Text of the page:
David Bennet Cohen was a Greenwich Village folky before he hitchhiked out to California. After seeing the Beatles in A Hard Day’s Night and Help!, he decided to be a rock star and thought the Bay Area would be the place to fulfill his dream. A few months after he landed in Berkeley, he was well on his way.
“I started hanging out in music stores like Lundberg’s on Dwight Way and The Campus Music Shop,” Cohen recalled. “They were frequented by all kinds of musicians. I met Barry Melton, who was playing with Country Joe McDonald. They had a jug band called Country Joe and The Fish, and they wanted to go electric. Barry asked me to play guitar with them.
“We got a gig playing at a club called The Jabberwock. We were there every night for a month, developing the songs that were on our first album, Electric Music for the Mind and Body. They had a beat-up piano in one corner of the club. Between sets, I’d sit down and play the boogie-woogie tunes I learned growing up in Brooklyn. Joe thought it would be good to add an organ to the line-up. Barry told him I could play organ. I’d never played organ in my life, but I wanted the gig, so I told them, ‘Sure, I can play it.’
“The band pitched in and bought me a Farfisa organ. I didn’t know what I was doing, so I took my guitar licks and transferred them to the organ. The critics said I had a unique style, but I was making it up as I went along. I played it on an instrumental Joe wrote called ‘Section 43.’ It gave Barry and me a chance to stretch out and improvise.”
“Section 43” became one of the band’s most popular numbers. It was included on the band’s debut, Electric Music for the Mind and Body, an album known today as a psychedelic masterpiece. “Section 43” was noted for its unpredictable structure and, in the years since, has been touted as an early inspiration for everything from prog-rock to acid jazz.
The Fish quickly became one of the most influential psychedelic bands of the ’60s, alongside The Grateful Dead, Big Brother and The Holding Company with Janis Joplin and Jefferson Airplane.
Cohen stayed with the band for three more albums—I Feel Like I’m Fixin’ To Die, Together and Here We Are Again—before leaving to pursue his other musical interests. (He also played on the band’s Reunion album in 1977.) “We played 300 dates in 1968. I loved the road, but everyone started going in different musical directions. I moved back to New York to pursue my own career and songwriting. I love the blues, boogie-woogie and older pop music forms.”
Those instincts are displayed on Bittersweet, the mini-album Cohen recently released on his own logo. He covers a lot of ground on the six-track collection. “Hot Chocolate” has the feel of a classic pop tune from the ’40s. An opening salvo from a horn section sets up Cohen’s lighthearted vocal, as he sings the praises of his favorite libation, especially when served with a shot of bourbon and a donut. His piano dances between the R&B of Memphis and the second line strut of New Orleans. Cohen recorded “Booze” as an instrumental a few years ago on his Cookin’ With Cohen LP. This time it appears with lyrics written by his songwriting friend, Jane Richardson. It’s played with a funky backbeat, with the band joining in to sing on the unruly chorus, as Cohen lays out the joys and dangers of alcohol. He moves from a playful growl to the slurred delivery of a guy so plastered he can hardly speak, much less sing.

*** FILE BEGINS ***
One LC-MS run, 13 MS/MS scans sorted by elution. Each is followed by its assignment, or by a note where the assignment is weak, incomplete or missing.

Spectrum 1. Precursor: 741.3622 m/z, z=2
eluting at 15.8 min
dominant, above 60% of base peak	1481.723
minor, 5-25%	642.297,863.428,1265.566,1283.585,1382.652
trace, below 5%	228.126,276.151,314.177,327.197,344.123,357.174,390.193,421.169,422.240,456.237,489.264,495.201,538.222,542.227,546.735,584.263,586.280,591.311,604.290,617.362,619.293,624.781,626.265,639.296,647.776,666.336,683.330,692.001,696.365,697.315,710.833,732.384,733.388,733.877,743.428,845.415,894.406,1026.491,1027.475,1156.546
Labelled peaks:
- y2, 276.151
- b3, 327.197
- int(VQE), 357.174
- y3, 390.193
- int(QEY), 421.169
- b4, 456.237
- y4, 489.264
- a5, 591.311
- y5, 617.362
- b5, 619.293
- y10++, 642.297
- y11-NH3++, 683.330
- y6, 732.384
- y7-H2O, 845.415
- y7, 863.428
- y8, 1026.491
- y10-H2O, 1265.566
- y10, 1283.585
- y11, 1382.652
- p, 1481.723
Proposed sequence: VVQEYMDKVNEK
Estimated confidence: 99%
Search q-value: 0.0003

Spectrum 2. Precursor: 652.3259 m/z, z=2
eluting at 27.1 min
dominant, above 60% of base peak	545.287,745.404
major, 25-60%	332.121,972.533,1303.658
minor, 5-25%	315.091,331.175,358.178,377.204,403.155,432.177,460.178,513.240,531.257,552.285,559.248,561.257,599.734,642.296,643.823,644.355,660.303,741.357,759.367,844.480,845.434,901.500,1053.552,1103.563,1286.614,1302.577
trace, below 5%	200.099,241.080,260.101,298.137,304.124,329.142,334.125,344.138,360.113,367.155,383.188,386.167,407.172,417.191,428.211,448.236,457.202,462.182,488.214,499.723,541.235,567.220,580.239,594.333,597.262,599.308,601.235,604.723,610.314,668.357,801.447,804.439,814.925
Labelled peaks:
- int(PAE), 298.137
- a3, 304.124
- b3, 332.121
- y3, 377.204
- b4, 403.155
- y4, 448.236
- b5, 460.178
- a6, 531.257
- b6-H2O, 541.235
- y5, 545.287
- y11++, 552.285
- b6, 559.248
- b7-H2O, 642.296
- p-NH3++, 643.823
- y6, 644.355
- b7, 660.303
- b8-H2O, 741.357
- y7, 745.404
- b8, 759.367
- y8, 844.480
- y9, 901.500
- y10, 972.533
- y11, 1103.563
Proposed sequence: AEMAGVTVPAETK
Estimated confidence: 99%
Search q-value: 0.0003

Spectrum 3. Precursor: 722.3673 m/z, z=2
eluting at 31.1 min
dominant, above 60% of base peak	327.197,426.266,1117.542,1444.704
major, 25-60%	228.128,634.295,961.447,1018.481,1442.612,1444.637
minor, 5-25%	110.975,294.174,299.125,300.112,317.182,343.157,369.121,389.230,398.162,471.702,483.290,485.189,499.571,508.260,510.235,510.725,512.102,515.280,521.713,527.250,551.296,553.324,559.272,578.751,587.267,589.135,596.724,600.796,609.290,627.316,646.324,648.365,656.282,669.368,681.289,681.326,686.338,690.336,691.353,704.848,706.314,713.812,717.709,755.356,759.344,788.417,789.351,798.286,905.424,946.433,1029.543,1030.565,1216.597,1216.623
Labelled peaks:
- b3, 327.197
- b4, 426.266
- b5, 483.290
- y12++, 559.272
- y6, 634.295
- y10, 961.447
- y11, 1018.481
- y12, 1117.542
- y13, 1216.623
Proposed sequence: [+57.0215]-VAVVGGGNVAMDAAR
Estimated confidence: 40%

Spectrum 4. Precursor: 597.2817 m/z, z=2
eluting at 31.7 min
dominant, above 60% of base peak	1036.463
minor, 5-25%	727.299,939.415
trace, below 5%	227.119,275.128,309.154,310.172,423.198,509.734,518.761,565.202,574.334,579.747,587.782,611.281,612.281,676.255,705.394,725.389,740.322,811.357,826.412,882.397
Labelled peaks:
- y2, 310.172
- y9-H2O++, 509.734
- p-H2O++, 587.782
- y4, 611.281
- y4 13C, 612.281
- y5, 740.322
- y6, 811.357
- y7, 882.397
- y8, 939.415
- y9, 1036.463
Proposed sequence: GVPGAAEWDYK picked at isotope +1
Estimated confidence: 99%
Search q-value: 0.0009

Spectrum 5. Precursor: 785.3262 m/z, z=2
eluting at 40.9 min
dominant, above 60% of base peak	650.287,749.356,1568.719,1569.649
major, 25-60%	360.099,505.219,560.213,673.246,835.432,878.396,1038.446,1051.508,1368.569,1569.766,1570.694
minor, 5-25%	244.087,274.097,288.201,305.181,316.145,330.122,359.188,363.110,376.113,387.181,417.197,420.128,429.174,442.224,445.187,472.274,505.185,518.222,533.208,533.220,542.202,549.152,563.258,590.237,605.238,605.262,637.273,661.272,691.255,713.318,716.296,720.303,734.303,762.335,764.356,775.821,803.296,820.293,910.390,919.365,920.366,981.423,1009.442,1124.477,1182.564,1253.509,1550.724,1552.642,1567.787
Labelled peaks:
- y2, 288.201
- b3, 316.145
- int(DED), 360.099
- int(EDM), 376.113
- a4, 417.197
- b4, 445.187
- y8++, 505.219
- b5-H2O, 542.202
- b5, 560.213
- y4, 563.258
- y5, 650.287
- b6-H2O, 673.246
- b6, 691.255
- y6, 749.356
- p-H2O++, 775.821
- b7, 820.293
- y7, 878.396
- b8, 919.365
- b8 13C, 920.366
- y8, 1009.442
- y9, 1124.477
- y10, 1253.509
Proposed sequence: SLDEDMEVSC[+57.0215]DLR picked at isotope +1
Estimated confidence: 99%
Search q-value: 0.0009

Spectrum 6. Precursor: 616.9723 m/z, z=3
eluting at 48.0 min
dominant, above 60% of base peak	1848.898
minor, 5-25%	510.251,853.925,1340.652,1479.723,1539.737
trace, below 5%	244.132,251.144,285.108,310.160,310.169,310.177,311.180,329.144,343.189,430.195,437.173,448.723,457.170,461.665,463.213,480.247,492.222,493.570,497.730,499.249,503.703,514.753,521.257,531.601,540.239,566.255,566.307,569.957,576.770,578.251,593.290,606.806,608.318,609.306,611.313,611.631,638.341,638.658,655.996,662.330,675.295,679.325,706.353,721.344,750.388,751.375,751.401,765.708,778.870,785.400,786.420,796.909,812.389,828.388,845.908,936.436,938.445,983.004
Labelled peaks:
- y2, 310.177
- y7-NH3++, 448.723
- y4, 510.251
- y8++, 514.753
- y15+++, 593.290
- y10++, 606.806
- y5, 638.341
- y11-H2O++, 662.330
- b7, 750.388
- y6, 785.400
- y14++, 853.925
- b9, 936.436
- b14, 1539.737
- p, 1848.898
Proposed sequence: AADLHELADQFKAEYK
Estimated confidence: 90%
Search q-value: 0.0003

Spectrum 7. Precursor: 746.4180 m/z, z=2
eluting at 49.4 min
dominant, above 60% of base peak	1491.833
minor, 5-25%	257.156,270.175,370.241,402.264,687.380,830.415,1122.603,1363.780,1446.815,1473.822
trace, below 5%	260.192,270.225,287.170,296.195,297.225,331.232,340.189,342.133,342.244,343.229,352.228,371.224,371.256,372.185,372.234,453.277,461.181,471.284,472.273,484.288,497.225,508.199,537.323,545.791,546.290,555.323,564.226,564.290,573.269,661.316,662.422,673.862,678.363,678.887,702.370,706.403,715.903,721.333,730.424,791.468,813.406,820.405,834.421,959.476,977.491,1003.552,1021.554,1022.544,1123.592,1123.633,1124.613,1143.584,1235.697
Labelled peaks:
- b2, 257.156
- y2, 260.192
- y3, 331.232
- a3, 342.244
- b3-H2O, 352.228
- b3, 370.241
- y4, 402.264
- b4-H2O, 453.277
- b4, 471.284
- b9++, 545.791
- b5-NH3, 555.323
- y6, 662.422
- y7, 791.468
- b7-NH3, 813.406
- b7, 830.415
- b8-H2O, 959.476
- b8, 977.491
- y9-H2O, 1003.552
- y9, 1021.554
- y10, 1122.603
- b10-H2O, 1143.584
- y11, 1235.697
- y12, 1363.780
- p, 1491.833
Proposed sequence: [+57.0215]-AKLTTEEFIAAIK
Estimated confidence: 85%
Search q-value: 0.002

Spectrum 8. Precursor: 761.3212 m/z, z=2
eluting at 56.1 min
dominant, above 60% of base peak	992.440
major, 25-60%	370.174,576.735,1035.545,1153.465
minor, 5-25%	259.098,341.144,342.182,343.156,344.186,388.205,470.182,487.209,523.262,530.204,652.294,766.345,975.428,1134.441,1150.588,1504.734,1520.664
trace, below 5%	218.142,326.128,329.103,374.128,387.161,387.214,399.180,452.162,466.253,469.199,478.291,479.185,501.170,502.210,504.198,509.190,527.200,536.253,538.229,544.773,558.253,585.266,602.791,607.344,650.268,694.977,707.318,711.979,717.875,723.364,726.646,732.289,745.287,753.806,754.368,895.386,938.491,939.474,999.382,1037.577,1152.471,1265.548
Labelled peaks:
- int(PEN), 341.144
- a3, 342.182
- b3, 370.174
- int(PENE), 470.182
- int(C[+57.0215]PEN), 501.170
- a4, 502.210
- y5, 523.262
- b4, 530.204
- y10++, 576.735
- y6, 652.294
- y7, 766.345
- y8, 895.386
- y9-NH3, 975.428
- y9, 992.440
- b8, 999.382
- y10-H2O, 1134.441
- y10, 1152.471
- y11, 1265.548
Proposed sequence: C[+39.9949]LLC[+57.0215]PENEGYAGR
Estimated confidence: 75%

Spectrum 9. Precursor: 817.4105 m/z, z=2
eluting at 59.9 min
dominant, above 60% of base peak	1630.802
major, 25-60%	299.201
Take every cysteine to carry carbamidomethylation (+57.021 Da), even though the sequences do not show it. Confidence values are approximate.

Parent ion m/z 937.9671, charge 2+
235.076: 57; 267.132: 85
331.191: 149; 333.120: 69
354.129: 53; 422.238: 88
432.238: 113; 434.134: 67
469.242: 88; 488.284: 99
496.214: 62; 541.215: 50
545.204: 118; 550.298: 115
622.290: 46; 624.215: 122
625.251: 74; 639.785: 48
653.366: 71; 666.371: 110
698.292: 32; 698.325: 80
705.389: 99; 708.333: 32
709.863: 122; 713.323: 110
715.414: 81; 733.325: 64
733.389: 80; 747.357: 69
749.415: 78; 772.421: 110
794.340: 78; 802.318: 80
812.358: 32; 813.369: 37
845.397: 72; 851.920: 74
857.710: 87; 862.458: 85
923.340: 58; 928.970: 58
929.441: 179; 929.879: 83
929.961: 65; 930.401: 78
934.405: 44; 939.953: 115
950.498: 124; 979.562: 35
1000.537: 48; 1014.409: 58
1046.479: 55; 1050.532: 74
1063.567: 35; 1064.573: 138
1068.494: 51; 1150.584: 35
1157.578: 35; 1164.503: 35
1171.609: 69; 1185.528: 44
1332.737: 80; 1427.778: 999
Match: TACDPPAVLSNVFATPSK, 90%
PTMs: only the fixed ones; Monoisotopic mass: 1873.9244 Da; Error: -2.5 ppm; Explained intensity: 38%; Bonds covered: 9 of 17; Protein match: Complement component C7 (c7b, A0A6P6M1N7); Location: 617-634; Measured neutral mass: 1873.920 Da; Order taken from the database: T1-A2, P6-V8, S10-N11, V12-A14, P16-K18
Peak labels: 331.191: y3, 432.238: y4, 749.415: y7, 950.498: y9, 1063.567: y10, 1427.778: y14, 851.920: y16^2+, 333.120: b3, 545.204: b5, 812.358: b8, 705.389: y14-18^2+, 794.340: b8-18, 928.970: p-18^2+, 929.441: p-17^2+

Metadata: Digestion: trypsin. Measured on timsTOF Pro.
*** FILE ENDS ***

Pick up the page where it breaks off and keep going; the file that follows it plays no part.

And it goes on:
On the instrumental side, there’s “Dylan’s Hat,” a funky ragtime tune with alternating solos that show off Cohen’s piano wizardry and the bluesy electric guitar work of David French; the smoky, late night groove of “Afterglow” and the lilting title track, a duet between Cohen’s pastoral piano and the Celtic tones of Heather Hardy’s fiddle.
It’s a satisfying outing and the first recording Cohen’s made that features his lead vocals. “I never thought my voice was that good,” Cohen said. “In the past 10 years or so, I’ve been playing in a jam session every Monday night at the Red Lion on Bleecker Street, in The Village. We mostly play traditional blues tunes. Arthur Neilson, the bandleader, encouraged me to sing lead on some of the tunes. I finally decided it was time for me to sing a couple of my own things on a record.”
Bittersweet took a while to come together, partially because of the pandemic lockdown. “I’ve been working on it for a few years,” Cohen said. “The drummer, Roy Blumenfeld, is in California, so some of it was done remotely. The actual recording took 10 or 12 hours, when everyone was together in the same room, but it was spaced out over a year. Arno Hecht overdubbed the horns, and Heather Hardy played along to my take on ‘Bittersweet.’
“My idea of record producing is to find the best musicians I can find and let them play. Some of the songs were designed for stretching out, some weren’t. You should be able to say what you want to say in two or three choruses.
“I’m continually striving to get better. I want to be able to keep writing and making records until I drop, and I hope that’s not too soon. I have a lot more to say musically. Music’s a language that transcends everything. It’s not as specific as words, but you get a feeling from music you can’t get from anything else. There’s a need to create some peace in the world right now. Music is my way of doing it.”
David Cohen plays with Big Ed Sullivan’s World Famous Blues Jam on the first and third Monday of every month at the Red Lion, 151 Bleecker Street, in New York City. redlionnyc.com. You can download his music from the usual digital outlets or contact him directly through his website, davidbennettcohen.com.